Syria Coming to a Boil

Tuesday, March 29, 2011
By Paul Martin

by Eric Margolis

Libya, in spite of its oil treasures, is strictly a sideshow in the great game of nations. We should be keeping our eyes on highly strategic Syria, a potentially combustible nation of 22.5 million that lies at the very heart of what we call the Mideast.

Sizeable demonstrations have erupted in the Syrian port city of Latakia, Homs, and in three smaller southern towns, including Daraa, where, during World War I, Lawrence of Arabia was captured and tortured by the Turks. There have been small demonstrations in the capital, Damascus. The tough Syrian army has been deployed in many urban areas.

It was inevitable that the revolutions and uprisings sweeping across the Mideast would reach Syria, which has been ruled with an iron hand by the Asad family since 1970. Now, Syria’s neighbors are watching Syria’s gathering storm with a mixture of alarm and uncertainty.

Syria has been isolated for over three decades. Damascus is under siege from the United States because of its opposition to Israel and championing of the Palestinians. US trade and arms sanctions have seriously damaged Syria’s weak economy and military forces.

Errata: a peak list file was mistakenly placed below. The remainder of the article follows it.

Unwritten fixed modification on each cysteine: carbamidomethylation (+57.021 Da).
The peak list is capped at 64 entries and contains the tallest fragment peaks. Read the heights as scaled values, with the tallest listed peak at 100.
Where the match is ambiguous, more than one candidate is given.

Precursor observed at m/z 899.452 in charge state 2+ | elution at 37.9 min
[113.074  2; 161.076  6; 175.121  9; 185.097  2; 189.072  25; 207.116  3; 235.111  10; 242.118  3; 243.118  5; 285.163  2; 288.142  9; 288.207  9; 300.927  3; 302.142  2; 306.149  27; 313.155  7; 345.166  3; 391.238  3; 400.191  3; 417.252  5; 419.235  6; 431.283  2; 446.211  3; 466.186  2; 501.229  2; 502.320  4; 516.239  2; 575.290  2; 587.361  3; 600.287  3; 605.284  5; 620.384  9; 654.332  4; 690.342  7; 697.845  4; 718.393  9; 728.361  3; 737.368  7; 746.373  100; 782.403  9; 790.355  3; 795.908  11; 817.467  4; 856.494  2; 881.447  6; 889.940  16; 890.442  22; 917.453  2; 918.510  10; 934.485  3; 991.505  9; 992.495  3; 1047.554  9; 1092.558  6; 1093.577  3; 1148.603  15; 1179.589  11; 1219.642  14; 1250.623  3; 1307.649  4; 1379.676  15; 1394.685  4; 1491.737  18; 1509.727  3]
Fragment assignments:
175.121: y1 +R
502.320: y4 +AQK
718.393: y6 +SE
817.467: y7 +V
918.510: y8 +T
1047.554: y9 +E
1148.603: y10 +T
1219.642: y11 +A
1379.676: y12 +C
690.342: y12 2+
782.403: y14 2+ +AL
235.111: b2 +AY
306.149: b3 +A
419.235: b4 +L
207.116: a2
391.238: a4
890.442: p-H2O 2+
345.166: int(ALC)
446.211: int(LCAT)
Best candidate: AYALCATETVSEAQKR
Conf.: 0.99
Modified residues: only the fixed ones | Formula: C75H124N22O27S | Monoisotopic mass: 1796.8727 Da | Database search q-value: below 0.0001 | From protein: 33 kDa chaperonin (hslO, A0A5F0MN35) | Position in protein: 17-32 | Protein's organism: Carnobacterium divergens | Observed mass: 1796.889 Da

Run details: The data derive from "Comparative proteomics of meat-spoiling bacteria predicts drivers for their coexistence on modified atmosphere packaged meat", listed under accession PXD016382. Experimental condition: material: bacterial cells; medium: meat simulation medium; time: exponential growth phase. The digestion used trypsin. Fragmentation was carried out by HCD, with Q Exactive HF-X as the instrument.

Persistent hostility from Saudi Arabia, Egypt and Iraq, all three dominated by the US, have further isolated Syria among the Arabs. Until recently, Turkey and Syria were also at scimitar’s drawn, but relations have greatly improved.

Israel regularly threatens war against Syria because of the vital support Damascus gives to Lebanon’s Hizbullah movement and Palestinians. Israel’s virtual annexation of Syria’s Golan Heights and expulsion of over 125,000 Syrians from the Heights by Israel in 1967, and land expropriation by 19,000 Israeli settlers, remain inflammatory issues. Israeli heavy artillery atop Golan is within range of Damascus.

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